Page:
Harrisia Cactus

Eriocereus martinii (Labouret) Riccob.

Synonyms - Cereus martinii, Harrisia martinii.

Family: - Cactaceae.


Eriocereus is from the Greek erion for wool and Latin cereus for wax, in reference to the woolly axils of the floral tube and the waxy bloom on the stems.

Harrisia Cactus recognises the botanist William Harris and was the genus name in days past.

Other names:

Moonlight Cactus because the flowers come out at night.

Snake Cactus because of its trailing habit and scaly leaves.


A night flowering, spiny, red fruited, succulent, rope like spiny cactus that forms large tangled matts to 600 mm tall.





Small and hidden at the base of the spines.


Bright green, fleshy, cylindrical, 25-40 mm diameter and jointed every 300-450 mm. 6 lengthwise ribs with low, pyramidal humps (areoles), 50-75 mm apart. Each hump has 1-3, sharp, 10-35 mm long spines surrounded by grey felted hairs and 3-7 low lying radial 1-6 mm short spines. Spines become grey and black tipped with age.

Flower head:


Open at night and wither in the morning.

Ovary -

Calyx -

Perianth -

Sepals -

'Petals' - Large funnel shaped, white tinged with pink 'petals' on a 150-200 mm long, green tube.

Stamens -

Anthers -


Red, globular, 40-50 mm diameter. Several warts with felted hairs and spines similar to the stem. Splits down one side exposing the white pulp and seeds. Attached to a hump on stem.


400-1000, small black, sub-globular seeds embedded in a white pulp.


Shallow, fibrous roots to 100 mm deep and a large, fleshy, branched, segmented storage roots to 500 mm deep. Each segment can form new plants.

Key Characters:

White flowers that open at night.


Life cycle:

Perennial. Seeds germinate after rain in early summer and grow slowly. A few establish to form a 100-150 mm long stem by the end of summer. Storage roots then develop. Growth stops during the cold, dry season and starts again after spring rains that exceed 5 mm. After 3-5 years when the stems are 600-900 mm long, the plant will flower between November and April following heavy rains. Fruit development takes several weeks. Animals and birds usually eat the fruit or it withers on the stems. Storage roots and stem segments disturbed by cultivation sprout to form new plants.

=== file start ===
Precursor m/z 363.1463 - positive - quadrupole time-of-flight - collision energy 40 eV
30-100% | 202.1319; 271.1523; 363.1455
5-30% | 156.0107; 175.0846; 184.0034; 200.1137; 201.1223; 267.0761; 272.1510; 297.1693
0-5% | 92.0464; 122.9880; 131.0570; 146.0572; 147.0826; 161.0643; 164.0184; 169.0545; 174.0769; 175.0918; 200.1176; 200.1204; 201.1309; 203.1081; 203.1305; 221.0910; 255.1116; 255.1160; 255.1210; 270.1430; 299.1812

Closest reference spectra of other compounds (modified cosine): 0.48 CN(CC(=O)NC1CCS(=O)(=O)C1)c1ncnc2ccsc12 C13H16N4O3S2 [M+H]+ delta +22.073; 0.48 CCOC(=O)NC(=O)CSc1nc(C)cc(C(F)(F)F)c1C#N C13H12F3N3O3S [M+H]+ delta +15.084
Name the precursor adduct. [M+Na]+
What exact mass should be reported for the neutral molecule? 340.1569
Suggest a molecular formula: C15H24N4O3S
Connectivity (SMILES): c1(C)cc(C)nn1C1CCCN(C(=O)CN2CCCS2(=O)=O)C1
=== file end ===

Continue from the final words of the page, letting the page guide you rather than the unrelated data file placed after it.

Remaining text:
Tolerates shade.

Drought tolerant once established due to thick leaves and cuticle, low stomatal density and size, mucilage cells and crassulacean acid metabolism (CAM plant).


By seed and vegetatively.

Flowering times:

November to April in Queensland.

Seed Biology and Germination:

Seeds have no after ripening period.

Remain viable for 4-5 years in storage conditions.

Require light for germination.

Germinate readily in manure.

Exposure to cold conditions improves germination.

Seedlings are sensitive to water stress.

Vegetative Propagules:

Stem and root fragments.



Population Dynamics and Dispersal:

Most long distance spread is due to intentional planting in gardens as an ornamental and disposal of garden waste.

Wild pigs increase the spread by rooting out the roots and eating the fruit. Birds and cattle eat the fruit and are a major mode of dispersal. Seeds germinate readily in animal droppings.

Colonies increase in size by vegetative growth of the long trailing stems. Stem fragments broken from the parent plant readily transplant and take root wherever they contact the soil

Origin and History:

South America, Argentina and Paraguay.

Introduce to Queensland as an ornamental plant between 1885 and 1900.




Sub-tropical, semi-arid grasslands. Summer dominant rainfall areas. Prefers deep cracking friable clays with more than 500mm annual rainfall.


Sub tropical, semi arid areas of variable summer rainfall of more than 500 mm per year.


Most abundant on the deep fertile cracking clays.

Occurs in low density on less fertile duplex soils.

Plant Associations:

Brigalow and False Sandalwood.



Edible fruit.


Forms dense, prickly, impenetrable mats, 1000-2000 mm tall, preventing use of the area by stock or people. It is too spiny to be readily grazed.


Not recorded as toxic.


Noxious weed of NSW, NT, QLD, and WA.

Management and Control:


Eradication strategies:

Hexaflurate and dichlorprop are used for control, usually in conjunction with scrub clearing.

Sodium 2,4-D powder is used to treat individual plants. Tops are cut off 40-50 mm below ground level and the exposed rootstock sprinkled with powder then covered. Cut tops are crushed, treated with 2,4-D powder and burnt. Cut tops will take root and form new plants if they are not treated.

Herbicide resistance:

Biological Control:

Biological control with a stem boring beetle and a mealy bug has been effective in reducing dense stands.

Related plants:

Harrisia Cactus (Eriocereus tortuosus) has only slight humps on the stem ridges and areoles with longer (25-60 mm) central spines, and more (6-10) low lying radial spines that are also longer (10-30 mm).

Harrisia Cactus (Intermediate form of E. bonplandii and E. regelii) has no spines on the fruit and 4-5 lengthwise ribs with shallow humps on the stems.

Plants of similar appearance:

Prickly Pear

Tiger Pear

Wheel Cactus

Drooping Prickly Pear.


Auld, B.A. and Medd R.W. (1992). Weeds. An illustrated botanical guide to the weeds of Australia. (Inkata Press, Melbourne). P140. Photo.

Lamp, C. and Collet, F. (1990). A Field Guide to Weeds in Australia. (Inkata Press, Melbourne).

Lazarides, M. and Hince, B. (1993). CSIRO handbook of economic plants of Australia. (CSIRO, Melbourne). #515.1.

Parsons, W.T. and Cuthbertson, E.G. (1992). Noxious weeds of Australia. (Inkata Press, Melbourne). P355-359. Photos.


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